Faded Fad. The End of Citizen Journalism?

No matter which way you attempt to interpret the statistics,  the number of blogs regularly posted to Fresh-Ink, et al. has begun to fade.  What began as the brave new world of Citizen Journalism seems to have been replaced with Twitter-length attention spans of readers, or a diminishing lack of interest on the part of former contributors.

A casual bit of research on my part has exposed this downward trend.  But first a note on my methodology.  As a wannabe journalist/writer, I subscribe to the notion that journalist’s decide on their career path in a similar way that historians do; that is by discovering, at a tender age, their inability to achieve significant scores in mathematics. Therefore I beg the forgiveness of those of you with real educations, in advance.  Now to my methodology.

Two sets of annual figures were used; those provided in the yearly, month by month totals for all blogs listed in the Monthly Archives column, and by manually totalling the monthly figure given on each particular month for the year.  Because of the discrepancy I saw between the two totals, I simply added them together and divided by two.  Interestingly, the number of total blogs I counted missed the mark by only 19 for the period from 2006 through 2012; 4,307 vs. 4288.

The eye opener that confirmed the downward trend became apparent in the comparisons between the four most statistically meaningful years, 2009 through 2012..  In 2009, there were approximately 679 posts.  In 2010 that number more than doubled to 1531.  It decreased to 1357 in 2011 and fell to a four year low of only 650 posts in 2012.  Quite a reversal.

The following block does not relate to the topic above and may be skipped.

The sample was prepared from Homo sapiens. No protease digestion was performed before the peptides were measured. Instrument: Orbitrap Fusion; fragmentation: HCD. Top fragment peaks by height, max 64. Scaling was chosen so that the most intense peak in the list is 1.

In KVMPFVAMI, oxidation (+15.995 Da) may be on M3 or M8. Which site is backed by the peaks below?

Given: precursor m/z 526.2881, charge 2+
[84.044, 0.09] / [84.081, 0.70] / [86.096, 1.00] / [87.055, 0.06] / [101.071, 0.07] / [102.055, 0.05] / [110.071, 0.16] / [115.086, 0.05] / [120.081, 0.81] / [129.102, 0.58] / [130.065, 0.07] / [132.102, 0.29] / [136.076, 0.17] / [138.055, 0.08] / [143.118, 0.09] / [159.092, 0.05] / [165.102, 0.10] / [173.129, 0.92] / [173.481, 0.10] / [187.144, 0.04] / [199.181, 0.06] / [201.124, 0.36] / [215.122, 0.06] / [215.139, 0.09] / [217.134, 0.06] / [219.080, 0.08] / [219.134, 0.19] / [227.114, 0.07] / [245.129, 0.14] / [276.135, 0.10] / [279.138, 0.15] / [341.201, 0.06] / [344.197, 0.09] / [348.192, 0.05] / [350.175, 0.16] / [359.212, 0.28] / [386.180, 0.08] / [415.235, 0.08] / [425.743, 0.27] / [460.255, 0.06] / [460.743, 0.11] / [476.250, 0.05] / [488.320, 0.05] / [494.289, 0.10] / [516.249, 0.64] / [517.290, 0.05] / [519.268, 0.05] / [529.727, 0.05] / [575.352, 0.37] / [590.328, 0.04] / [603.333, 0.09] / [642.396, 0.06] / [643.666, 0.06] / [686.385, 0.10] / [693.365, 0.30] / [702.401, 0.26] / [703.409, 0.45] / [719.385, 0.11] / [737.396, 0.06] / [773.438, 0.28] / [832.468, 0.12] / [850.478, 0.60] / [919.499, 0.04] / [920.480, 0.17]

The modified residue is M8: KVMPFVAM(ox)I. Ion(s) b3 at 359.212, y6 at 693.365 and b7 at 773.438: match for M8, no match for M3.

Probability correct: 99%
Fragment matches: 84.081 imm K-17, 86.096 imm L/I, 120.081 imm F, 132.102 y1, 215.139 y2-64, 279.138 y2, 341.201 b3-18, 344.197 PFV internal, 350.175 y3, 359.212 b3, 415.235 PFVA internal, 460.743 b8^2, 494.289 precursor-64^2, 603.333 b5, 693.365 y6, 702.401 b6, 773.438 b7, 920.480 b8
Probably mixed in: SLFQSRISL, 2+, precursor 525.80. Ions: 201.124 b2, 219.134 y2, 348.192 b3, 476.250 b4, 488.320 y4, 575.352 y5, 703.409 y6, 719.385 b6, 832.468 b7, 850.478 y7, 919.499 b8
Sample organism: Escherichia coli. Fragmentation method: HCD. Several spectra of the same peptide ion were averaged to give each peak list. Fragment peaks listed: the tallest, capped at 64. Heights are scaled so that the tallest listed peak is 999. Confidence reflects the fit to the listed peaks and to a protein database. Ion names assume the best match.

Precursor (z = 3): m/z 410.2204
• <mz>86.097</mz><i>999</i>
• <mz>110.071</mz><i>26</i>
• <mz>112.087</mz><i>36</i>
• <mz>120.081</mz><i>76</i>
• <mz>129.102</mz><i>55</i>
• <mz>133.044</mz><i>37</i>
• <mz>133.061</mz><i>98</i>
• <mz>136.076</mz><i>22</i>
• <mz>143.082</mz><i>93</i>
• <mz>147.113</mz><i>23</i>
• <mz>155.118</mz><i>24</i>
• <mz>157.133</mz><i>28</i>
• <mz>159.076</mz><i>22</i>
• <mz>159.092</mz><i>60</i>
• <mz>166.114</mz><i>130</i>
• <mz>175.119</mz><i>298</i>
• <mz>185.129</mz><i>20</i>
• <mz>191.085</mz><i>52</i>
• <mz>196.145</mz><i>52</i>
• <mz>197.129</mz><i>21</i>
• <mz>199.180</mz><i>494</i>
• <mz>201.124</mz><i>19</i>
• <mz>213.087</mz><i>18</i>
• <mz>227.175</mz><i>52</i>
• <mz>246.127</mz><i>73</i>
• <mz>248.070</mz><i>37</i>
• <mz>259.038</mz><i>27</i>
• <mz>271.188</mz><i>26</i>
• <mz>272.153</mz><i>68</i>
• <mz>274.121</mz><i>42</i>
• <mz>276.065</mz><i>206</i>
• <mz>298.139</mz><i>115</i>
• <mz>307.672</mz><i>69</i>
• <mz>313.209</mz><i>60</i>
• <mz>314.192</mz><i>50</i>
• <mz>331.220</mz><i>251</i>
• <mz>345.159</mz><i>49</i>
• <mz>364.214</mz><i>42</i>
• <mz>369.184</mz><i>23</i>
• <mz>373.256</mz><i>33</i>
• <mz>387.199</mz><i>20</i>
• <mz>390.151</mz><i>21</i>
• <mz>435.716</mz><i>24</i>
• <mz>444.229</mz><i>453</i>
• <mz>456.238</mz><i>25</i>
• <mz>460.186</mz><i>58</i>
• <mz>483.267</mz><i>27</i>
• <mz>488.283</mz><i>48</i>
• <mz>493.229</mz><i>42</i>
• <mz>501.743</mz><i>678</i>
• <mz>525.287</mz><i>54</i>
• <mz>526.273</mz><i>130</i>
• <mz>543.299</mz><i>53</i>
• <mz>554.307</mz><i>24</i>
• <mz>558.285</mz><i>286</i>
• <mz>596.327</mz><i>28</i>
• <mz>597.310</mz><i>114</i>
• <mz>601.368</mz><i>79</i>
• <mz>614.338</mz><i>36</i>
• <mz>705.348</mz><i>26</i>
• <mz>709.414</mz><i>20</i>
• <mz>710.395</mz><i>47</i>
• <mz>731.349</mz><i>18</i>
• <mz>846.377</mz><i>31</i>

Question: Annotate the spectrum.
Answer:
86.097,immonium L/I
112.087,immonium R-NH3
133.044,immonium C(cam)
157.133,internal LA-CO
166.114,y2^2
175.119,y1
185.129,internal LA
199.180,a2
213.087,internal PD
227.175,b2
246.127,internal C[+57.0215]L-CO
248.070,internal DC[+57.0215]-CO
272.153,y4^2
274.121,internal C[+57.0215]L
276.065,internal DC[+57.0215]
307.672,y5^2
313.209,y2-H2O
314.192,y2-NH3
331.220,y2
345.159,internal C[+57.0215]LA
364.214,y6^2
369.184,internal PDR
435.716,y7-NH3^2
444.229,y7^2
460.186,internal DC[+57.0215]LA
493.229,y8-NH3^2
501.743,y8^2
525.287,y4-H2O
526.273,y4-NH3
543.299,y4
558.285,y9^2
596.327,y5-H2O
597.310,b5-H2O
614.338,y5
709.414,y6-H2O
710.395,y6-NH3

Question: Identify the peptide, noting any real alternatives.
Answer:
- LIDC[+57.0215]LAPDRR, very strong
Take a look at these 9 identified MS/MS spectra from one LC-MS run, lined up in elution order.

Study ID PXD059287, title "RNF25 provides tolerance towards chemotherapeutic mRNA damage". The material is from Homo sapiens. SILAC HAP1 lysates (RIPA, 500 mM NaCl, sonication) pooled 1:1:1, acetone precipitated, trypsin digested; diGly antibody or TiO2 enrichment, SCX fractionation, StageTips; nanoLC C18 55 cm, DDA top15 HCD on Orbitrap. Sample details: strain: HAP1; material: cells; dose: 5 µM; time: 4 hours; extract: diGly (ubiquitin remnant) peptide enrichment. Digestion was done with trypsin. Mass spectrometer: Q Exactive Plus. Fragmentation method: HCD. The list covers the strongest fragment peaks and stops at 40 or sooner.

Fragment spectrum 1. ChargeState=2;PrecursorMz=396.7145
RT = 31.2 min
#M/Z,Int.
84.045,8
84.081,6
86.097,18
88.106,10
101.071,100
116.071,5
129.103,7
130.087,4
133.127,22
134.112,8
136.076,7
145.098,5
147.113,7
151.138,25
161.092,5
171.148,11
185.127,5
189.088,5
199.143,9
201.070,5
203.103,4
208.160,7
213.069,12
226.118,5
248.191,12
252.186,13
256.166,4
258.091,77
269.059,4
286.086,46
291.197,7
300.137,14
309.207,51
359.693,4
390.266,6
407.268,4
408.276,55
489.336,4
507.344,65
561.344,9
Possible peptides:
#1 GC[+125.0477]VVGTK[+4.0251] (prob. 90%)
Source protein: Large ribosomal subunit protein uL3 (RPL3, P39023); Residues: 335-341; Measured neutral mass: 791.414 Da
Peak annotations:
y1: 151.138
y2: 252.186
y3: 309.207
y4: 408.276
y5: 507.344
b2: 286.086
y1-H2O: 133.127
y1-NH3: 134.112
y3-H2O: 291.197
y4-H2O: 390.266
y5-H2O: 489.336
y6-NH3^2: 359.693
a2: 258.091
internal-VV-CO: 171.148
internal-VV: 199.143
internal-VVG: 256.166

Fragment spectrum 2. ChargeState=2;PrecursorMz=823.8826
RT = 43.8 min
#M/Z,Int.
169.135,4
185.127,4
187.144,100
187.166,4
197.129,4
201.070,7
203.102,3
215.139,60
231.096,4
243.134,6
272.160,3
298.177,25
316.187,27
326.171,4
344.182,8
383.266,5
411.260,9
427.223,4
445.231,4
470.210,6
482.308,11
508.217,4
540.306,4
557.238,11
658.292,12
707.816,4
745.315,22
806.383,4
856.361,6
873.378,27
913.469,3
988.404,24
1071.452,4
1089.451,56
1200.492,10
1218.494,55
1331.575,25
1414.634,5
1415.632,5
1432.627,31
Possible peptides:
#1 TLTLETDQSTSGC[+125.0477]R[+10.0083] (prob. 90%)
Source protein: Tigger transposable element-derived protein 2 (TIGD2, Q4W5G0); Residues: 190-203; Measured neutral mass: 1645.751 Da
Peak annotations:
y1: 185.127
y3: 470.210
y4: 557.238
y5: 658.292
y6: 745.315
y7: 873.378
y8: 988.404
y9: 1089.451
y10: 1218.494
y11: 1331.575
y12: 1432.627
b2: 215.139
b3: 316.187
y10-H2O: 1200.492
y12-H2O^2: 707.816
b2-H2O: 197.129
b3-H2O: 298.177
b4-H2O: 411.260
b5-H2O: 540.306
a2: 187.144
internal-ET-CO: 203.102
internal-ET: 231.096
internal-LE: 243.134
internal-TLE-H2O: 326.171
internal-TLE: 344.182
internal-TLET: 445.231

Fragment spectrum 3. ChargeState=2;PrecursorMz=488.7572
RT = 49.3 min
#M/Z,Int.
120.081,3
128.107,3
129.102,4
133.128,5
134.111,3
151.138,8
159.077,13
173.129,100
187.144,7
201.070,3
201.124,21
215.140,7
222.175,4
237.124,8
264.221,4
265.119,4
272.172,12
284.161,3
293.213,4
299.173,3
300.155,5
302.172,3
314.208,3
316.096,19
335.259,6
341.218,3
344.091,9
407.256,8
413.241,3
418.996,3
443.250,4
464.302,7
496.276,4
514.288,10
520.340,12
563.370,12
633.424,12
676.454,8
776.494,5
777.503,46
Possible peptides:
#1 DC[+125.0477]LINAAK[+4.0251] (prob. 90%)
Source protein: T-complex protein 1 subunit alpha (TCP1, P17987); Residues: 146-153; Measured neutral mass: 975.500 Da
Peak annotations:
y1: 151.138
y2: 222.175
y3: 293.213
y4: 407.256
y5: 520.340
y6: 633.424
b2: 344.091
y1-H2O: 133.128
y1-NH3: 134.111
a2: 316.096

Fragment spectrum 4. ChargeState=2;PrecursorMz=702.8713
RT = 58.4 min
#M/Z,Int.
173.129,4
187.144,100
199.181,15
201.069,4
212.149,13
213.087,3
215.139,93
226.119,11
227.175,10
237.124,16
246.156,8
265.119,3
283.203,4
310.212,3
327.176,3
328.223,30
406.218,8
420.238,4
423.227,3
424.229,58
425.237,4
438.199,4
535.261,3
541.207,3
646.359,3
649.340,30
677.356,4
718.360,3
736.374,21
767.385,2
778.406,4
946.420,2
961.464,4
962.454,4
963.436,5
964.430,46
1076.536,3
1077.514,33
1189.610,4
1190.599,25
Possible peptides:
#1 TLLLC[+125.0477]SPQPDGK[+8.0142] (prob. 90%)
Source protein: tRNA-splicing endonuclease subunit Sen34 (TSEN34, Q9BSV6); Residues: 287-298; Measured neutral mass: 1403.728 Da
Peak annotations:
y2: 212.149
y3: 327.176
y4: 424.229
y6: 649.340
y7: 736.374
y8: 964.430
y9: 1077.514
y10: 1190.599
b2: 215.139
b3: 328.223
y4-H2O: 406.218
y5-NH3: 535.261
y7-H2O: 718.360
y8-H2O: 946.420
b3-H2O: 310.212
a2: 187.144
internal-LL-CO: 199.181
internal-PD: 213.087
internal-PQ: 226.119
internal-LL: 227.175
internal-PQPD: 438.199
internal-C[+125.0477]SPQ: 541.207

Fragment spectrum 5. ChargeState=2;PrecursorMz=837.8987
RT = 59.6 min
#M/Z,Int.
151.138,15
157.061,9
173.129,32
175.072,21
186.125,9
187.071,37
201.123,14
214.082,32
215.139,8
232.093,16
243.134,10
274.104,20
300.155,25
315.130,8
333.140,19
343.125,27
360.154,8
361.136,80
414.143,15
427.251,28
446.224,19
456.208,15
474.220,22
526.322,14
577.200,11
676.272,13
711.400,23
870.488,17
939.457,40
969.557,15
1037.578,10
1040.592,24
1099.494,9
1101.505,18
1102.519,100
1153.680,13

So what could possibly account for such a swing?      

For one thing, the manpower that had produced The Hub and later Fresh-Ink during those years, was reduced to mere subsistence levels the result of austerity measures instituted by the struggling newspaper business.   Continual changes in format and publication days rivaled the tax code in uncertainty.  When I began submitting articles in 2006, a staff of 4 to 5 full time employees manned the desks in the newsroom  There was a lot of enthusiasm and dedication to the effort; they are all gone.  Perhaps that will change.

Disenchantment with the whole social site experiment may have spilled over into Citizen Journalism.  My Facebook account has been closed for over a year.  It had become a natural resource for advertisers, corporations, politicians, perverts, the FBI, CIA, Homeland Security, and God only knows who else, mining every thought, keystroke, link, and carelessly contributed comment, for personal information, privacy guarantees notwithstanding.

Considering the contributors; there certainly are enough items in the news on the local, state, national and international stage to engender a response from some thoughtful individual, seeking to educate or inform the reader without inurement.  And if commenting on the news proves distasteful, life does offer a plenitude of fresh fodder for enquiring minds.

But before I throw in the towel, I am going to review the content of the past several years and sift out what I consider authentic Citizen Journalism from citizen junk.  Perhaps I’ll be surprised to learn that the numbers really do contain the kinds of contributions this media was originally intended for.  Stay tuned.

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